A prime example of an understated menu listing, the Tom Tuah (above) is described as a Thai-style pounded bean salad with market tomatoes and shrimp floss. In reality, three different types of fresh green beans are pounded with mortar and pestle, tossed with thai basil and red chilies, palm sugar, drizzled with yuzu, and topped with shallots, fresh tomatoes, and a dusting of micro-shredded shrimp.
Look how finely the shrimp floss is shredded! The best advice? Take a few bites right away and enjoy the various components. Then stir it all up, and let it blend together for a minute. Each bite tastes like a different salad, with hints of Asian citrus, seafood, and heat fighting for center stage. Again, a simple and beautiful dish.
Now, are you ready for the sad news? In case you wanted to try the sandwich named the best sandwich in New York City by New York Magazine, you're gonna have to wait for it to come out of retirement. The former champion, now laid to rest (at least temporarily) featured smoked Brandt brisket on a crunchy Parisi baguette with smoked cabot cheddar, pickled red onions, aioli, chili jam, and cilantro sprigs. It was worth every drool-worthy accolade it received.
The replacement features that same wonderful brisket on that same toasty loaf, but this time smeared with garlic butter, and house-made cow's milk ricotta studded with salted chilies, on a bed of mustard greens. Now, I am extremely bummed the old version has gone into hiding (the chef hinted at the possibility of a seasonal return), but this bad boy was outstanding. The creamy, smooth, mild cheese with crunchy bits of salty spiced chilis, with the tangy mustard greens on garlic toast was exceptional, and certainly worthy of appearing on any list.
Another fantastic new arrival on the menu is the Smoked Bobo Chicken sandwich. Juicy shreds of poultry are sandwiched with crispy bacon and crunchy greens. But the best part? A dipping cup of paté with creme fraiche, almost like a creamy foie gras for dunking.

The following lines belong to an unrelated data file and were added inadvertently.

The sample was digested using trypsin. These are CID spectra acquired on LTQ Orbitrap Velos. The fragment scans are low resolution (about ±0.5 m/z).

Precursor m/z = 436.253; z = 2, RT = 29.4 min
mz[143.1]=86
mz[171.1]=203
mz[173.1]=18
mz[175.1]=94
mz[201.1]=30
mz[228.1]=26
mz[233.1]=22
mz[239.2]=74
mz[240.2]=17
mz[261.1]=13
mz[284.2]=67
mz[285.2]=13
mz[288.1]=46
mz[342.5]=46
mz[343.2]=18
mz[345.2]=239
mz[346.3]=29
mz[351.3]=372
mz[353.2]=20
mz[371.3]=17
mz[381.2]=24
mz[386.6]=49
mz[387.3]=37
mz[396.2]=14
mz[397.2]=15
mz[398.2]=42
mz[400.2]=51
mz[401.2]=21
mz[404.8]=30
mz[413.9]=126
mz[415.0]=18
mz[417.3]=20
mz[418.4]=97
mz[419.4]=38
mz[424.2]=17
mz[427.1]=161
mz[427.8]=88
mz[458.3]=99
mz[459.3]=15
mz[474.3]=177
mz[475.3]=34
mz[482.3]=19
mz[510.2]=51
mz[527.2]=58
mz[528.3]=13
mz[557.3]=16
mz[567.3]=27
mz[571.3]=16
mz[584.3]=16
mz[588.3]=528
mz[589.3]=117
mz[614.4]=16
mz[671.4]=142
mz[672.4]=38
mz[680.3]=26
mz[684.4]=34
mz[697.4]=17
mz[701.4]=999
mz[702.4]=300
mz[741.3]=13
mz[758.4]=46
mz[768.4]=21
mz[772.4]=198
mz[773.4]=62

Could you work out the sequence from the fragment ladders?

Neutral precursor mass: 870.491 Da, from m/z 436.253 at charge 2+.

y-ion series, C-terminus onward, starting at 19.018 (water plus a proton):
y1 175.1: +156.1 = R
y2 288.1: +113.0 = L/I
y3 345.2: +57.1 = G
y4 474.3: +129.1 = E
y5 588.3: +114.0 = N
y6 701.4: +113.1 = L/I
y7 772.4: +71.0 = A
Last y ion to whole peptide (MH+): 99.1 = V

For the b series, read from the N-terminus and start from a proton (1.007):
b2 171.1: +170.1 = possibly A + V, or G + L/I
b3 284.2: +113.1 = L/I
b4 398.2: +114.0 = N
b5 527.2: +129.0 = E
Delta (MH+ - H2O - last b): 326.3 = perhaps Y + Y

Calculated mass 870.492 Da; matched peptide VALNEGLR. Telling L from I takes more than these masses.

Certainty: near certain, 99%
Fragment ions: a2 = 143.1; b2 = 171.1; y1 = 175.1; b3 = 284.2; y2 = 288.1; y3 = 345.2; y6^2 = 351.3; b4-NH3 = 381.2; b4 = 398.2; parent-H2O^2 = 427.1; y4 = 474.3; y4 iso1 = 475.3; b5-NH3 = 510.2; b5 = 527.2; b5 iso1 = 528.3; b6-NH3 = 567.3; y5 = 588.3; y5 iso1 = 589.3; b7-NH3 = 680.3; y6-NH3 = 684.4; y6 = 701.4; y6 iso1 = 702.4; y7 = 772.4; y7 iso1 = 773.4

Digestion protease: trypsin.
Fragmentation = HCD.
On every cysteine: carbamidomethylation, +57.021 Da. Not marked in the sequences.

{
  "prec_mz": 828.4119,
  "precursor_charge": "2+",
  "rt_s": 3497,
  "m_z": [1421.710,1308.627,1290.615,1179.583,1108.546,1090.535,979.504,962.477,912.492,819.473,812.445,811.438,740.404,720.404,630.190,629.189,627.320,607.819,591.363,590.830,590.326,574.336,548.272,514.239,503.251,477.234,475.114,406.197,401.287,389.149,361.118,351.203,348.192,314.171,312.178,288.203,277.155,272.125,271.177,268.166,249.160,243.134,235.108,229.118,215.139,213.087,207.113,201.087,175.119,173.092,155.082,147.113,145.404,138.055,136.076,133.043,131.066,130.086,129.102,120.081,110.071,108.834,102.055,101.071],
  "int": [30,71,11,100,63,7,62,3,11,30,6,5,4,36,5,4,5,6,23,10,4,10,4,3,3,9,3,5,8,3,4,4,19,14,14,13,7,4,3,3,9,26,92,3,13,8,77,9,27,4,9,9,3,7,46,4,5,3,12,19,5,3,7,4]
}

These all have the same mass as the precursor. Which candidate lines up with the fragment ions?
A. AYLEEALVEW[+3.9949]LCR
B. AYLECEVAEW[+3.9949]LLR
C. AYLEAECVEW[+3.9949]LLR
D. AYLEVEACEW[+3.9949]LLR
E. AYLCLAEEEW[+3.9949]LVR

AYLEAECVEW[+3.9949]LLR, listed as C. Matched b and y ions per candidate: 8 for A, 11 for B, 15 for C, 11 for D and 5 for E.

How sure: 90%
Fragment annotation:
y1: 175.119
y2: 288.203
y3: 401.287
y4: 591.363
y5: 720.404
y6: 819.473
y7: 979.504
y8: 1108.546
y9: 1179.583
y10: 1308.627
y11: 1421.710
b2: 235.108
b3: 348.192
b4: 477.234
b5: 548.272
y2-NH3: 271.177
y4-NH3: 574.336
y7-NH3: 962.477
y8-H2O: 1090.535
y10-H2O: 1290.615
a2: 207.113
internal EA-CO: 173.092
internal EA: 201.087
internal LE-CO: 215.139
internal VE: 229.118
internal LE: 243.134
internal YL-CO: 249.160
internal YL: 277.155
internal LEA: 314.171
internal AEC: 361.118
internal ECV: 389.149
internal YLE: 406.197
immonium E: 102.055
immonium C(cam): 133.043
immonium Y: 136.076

Another change on the menu is the replacement of the catfish nam prik (above) with a smoked eggplant nam prik. The star ingredient is mixed with a fiery chili paste, and served with various crudité, as well as the crunchiest chicharrones this side of the Mason-Dixon line.
For dessert, gourmet candy bars are available from Tumbador, but I simply cannot resist the rotating pie selection by Allison Kave of First Prize Pies. The Banoffee pie is ridiculous! The crust is made entirely of British digestives (sweet, whole-wheat biscuits), filled with a layer of toffee caramel, sliced bananas, and topped with unsweetened whipped cream.
The S'Mores Pie is also maddeningly delicious and sinful. The graham cracker crust is filled with a creamy, gooey, chocolate ganache, then topped with homemade marshmallow fluff that has been toasted to perfection. It's a killer way to end a uniquely fantastic meal.
While the new West Village location looks promising, with what has been described as a more "grown-up menu" that is unique from the Williamsburg spot (buttermilk pappardelle with smoked goat ragu, or roasted whole turbot with sea urchin emulsion), something about the birthplace of Fatty 'Cue still feels special and almost historic. It may not be the kind of chow you indulge on every day, but you'd be denying yourself a real treat not to at least pay a visit.